The fatbike leaves the mountains to bring a racing festival to western Wisconsin


Why would a fatbike company billed as the world championships leave the air of a mountain town in Colorado for farm and farming territory in western Wisconsin?

It’s a lazy thought, on closer inspection. Engage organizers and those involved with the rugged Upper Midwest cycling scene and the implied response is, Why not?

Leaving Mountain West for New Richmond, Wis., this year ticks several boxes for the Fat Bike World Championships, accustomed to riding in the shadow of the Rockies.

David Ochs, executive director of the Crested Butte Mountain Bike Association, created the event and said that as a “global” event, it was meant to move – to celebrate fatbiking. The first was in 2016 in Crested Butte, Colorado. Last year, the event took place on a private ranch in Wyoming with organizers aware of COVID-19 and having had the first glimpse of a new location.

Now he’s hopping in a part of the country where the fatbike, with its oversized snow-eating tires, has moved centrally from the fringes as a winter activity and has brought the masses with it. Watch weekend schedules across Wisconsin – and Minnesota and Michigan – saturated with races and rides, and the trail systems to support them.

Like e-bikes and gravel bikes, mountain bike sales were already strong before the pandemic — a way to get outside, get active, and do both with friends. Then you add COVID, and boom.

Minnesotan Gary Sjoquist, a longtime mountain biker, advocate, and organizer in the Midwest, points to the popularity and growth of trail systems like Cuyuna Country in Crosby, Minnesota, (and other state park options) and Tioga to Cohasset. And, also, events like the Fat Bike Birkie on the heels of the American cross-country races Birkebeiner in the Hayward, Wisconsin area. Fat Bike Worlds fits in well in New Richmond, less than an hour’s drive from the Twin Cities, he said.

“It will be a great opportunity to showcase fatbike here in the Midwest,” he said.

Those people riding the muscle cars of cycling matter too. Ochs reached out to members of a western Wisconsin cycling group that attracts cyclists from Hudson, New Richmond, River Falls and nearby communities. The Big Ring Flyers-Apex Cycling Club will host the three-day championships, Jan. 28-30.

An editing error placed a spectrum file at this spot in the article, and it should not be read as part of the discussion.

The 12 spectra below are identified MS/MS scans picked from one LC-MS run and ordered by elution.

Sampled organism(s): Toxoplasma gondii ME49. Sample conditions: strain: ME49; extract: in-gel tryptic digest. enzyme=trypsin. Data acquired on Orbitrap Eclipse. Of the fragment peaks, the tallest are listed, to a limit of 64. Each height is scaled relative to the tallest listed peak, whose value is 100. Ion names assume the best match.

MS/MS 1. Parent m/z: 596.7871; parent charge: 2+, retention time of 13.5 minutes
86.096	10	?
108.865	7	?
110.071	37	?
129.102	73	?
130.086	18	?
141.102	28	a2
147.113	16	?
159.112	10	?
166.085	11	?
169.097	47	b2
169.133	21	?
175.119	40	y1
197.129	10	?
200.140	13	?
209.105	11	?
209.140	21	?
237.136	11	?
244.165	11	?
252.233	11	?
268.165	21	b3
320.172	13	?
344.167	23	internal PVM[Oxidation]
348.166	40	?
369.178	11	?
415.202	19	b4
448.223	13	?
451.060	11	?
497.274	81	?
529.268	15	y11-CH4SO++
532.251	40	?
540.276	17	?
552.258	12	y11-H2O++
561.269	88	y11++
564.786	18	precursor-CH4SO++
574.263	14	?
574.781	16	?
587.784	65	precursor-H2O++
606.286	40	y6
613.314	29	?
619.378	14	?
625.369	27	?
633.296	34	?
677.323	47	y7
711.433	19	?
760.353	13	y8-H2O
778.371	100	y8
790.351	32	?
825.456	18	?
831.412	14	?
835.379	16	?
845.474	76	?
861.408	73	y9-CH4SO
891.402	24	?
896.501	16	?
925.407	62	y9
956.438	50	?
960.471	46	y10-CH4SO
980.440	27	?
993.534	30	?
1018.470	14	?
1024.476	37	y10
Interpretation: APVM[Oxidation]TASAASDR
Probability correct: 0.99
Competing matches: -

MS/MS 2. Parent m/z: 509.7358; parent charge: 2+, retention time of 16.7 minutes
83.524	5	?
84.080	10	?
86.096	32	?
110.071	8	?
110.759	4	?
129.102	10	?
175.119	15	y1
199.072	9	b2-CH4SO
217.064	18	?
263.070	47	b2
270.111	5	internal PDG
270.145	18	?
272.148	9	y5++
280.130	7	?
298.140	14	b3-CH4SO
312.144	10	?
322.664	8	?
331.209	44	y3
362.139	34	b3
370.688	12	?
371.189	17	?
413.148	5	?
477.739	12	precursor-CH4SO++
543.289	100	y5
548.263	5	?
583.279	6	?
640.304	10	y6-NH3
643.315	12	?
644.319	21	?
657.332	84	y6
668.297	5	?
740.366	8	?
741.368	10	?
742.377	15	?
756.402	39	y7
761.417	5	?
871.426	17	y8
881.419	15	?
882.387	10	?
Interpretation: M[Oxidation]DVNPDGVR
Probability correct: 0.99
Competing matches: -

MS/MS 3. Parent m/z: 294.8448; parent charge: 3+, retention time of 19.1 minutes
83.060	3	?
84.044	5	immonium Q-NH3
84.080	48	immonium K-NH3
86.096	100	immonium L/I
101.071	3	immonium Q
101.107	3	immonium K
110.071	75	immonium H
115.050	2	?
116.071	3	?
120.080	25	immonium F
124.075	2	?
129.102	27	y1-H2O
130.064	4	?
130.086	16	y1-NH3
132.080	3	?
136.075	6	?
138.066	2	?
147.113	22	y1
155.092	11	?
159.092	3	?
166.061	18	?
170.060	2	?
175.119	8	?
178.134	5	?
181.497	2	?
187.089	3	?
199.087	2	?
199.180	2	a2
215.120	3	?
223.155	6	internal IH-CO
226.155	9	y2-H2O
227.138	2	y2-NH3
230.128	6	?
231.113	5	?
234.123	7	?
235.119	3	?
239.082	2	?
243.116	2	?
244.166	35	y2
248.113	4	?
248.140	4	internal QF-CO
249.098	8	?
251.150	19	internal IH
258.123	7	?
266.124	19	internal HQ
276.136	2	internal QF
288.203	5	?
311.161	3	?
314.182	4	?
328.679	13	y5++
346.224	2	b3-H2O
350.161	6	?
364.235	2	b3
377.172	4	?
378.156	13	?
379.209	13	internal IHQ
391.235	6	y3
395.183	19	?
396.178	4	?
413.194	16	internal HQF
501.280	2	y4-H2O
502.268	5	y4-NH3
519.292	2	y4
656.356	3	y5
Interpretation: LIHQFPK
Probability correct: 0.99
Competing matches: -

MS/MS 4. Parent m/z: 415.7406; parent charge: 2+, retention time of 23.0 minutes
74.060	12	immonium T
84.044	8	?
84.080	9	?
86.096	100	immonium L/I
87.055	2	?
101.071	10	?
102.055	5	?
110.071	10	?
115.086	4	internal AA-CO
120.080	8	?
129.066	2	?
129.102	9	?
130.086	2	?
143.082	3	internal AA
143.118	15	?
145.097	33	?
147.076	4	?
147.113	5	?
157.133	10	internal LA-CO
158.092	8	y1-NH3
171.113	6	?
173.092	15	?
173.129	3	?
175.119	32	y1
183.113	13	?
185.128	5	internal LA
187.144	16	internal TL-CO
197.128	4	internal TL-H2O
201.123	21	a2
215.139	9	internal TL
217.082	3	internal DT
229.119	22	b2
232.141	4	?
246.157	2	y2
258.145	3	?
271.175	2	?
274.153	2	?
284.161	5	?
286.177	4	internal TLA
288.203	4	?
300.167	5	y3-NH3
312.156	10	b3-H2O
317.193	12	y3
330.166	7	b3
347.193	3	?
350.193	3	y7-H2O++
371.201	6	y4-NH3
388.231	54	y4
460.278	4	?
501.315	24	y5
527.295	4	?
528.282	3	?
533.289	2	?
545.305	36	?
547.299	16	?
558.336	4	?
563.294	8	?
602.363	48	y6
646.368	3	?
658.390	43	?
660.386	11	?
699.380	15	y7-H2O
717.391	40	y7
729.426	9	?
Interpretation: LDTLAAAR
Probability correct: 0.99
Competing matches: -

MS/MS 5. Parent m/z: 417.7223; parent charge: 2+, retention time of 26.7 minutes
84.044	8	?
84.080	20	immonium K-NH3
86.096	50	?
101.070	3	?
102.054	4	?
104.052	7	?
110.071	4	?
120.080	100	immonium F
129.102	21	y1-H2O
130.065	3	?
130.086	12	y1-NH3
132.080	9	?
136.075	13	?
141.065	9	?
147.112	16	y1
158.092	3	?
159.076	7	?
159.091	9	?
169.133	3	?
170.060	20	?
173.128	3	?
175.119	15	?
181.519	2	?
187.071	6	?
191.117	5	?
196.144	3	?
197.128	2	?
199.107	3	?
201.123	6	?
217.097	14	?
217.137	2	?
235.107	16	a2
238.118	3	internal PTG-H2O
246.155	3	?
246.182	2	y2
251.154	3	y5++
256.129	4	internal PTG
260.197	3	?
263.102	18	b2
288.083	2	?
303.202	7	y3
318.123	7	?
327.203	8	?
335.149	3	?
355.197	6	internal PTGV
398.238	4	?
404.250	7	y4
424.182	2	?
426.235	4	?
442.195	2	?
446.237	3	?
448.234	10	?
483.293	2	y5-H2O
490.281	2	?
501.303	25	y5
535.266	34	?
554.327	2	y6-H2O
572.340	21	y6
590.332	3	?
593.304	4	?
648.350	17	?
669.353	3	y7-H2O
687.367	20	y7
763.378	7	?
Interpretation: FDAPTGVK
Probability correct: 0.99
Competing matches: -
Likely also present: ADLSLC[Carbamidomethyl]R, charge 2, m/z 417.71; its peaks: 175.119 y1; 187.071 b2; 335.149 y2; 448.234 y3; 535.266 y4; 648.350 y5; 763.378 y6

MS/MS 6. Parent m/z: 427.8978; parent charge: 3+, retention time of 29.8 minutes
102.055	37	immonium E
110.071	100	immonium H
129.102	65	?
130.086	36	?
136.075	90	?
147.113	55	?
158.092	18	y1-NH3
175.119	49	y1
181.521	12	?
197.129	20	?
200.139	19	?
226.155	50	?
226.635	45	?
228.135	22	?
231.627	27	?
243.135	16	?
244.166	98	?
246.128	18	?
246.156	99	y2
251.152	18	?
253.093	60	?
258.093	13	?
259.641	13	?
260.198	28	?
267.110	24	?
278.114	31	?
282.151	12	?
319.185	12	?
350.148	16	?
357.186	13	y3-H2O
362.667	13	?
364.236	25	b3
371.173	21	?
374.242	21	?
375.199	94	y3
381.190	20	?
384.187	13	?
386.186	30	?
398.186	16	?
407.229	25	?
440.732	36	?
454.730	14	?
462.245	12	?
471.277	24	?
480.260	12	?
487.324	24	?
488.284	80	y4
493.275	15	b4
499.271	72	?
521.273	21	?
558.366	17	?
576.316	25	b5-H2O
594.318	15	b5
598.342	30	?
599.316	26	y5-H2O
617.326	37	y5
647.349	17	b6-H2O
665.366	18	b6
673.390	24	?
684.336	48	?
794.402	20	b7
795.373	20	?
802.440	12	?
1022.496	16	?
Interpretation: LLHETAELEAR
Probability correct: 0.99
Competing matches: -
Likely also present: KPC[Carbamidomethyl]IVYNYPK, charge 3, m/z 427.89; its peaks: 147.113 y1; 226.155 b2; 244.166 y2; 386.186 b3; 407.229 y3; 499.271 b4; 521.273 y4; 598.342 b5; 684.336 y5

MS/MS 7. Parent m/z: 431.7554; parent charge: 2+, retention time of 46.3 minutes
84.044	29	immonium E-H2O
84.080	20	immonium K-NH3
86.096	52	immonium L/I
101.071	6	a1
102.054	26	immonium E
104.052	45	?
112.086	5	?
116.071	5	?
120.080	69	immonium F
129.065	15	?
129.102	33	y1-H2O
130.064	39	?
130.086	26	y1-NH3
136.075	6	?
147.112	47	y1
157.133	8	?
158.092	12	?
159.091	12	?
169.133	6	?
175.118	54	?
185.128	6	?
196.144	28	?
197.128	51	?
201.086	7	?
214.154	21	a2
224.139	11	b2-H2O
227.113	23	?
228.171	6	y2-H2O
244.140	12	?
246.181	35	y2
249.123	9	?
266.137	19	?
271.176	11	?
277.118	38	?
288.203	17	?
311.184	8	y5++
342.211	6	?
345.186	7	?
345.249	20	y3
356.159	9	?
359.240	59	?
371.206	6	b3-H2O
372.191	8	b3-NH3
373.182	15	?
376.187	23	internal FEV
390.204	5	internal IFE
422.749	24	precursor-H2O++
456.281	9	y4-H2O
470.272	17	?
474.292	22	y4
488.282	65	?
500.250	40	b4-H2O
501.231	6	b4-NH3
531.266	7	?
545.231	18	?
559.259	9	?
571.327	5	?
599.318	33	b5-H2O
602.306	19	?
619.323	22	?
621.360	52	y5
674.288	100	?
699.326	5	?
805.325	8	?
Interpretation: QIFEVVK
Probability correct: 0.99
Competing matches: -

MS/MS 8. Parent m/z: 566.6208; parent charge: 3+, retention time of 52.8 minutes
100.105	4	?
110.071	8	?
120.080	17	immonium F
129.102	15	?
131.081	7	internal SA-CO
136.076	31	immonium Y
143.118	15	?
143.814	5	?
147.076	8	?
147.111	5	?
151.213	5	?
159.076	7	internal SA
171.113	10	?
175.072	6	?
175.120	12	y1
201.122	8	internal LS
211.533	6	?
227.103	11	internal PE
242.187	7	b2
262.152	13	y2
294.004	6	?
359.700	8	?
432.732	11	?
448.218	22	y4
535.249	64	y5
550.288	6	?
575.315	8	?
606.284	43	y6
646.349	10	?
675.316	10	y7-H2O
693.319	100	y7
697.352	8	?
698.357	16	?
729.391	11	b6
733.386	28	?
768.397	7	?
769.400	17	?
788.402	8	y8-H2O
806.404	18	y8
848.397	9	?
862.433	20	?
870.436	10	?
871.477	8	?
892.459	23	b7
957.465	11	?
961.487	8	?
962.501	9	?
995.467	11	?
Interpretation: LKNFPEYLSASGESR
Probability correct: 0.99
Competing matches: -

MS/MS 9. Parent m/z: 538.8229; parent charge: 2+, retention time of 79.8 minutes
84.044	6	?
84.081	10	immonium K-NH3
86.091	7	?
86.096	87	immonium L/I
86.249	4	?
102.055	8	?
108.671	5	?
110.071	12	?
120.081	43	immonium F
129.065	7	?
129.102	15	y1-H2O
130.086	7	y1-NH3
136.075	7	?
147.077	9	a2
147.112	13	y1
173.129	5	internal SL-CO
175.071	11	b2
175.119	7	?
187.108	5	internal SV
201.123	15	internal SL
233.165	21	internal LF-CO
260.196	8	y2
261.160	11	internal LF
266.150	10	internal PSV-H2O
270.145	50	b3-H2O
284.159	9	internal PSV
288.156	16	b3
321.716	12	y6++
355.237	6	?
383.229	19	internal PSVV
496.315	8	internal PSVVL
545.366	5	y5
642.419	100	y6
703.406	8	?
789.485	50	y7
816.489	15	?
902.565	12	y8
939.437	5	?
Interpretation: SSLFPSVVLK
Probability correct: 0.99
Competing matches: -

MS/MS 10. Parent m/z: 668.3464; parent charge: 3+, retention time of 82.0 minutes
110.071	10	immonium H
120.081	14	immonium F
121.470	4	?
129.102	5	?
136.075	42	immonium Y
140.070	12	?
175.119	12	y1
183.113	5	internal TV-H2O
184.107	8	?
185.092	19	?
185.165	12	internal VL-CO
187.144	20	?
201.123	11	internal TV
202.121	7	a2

Sarah Hartung is a member with approximately 115 other people who ride, socialize and advocate for the activity through all seasons. The group has existed for about 20 years. She and the other organizers are excited — and busy: The event includes a Jan. 28 pre-party ahead of the Jan. 29 championship race at the New Richmond Golf Club course, which will be groomed with a 6-mile course.

The Big Ring Flyers have enjoyed the championship as participants so far, fielding contingents that included this year’s race director, Chris Stevens. In doing so, they have cultivated a special rapport with Ochs and other members of the Crested Butte ATV community.

Ochs said he intends to reach out to Minnesota, Wisconsin and Michigan, knowing they have become fatbike destinations with growing local support. He approached Stevens last year.

“I said, hey, would you be interested in hosting? And they jumped on it right away,” Ochs said. “They understand the flavor of the event – ​​a big race but also a celebration of big bikes.”

The region, in general, has the right ingredients, he said. “The Midwest has terrain and snow levels and the ability to really use winter trails.”

The world championship is not the last word on fatbike prowess. It wasn’t planned either. There is no governing body sanctioning the event. Ochs imagined a kind of traveling show.

“The whole point is home, grassroots, traveling to help support fatbike,” Ochs said.

The tagline for this year’s event sticks to that philosophy, with a nod to New Richmond: More latitude, same attitude.

The January 29 championship race is 24 miles (four laps on the 6-mile course). The day includes a fun 12-mile ride and enough demo bikes from a main supporter, Borealis, to entice newbies for a ride. Hartung said entries were about halfway through the combined 500 cap for both races.

It also all includes shameless revelry, from the Bikes, Beer & Bourbon Tailgate pre-party and obstacle course on January 28 to a pancake breakfast, kids ride and timed circuit race this Sunday- the. The rides will attract serious racers but, as the event ironically proclaims on its website, “lots of people… also wear costumes, shoot whiskey and eat bacon on the course.”

Members of the Big Ring Flyers can’t wait to put New Richmond and the area’s cycling scene front and center, bacon and all.

“Riders who come here are going to be able to expect a great time,” Hartung said.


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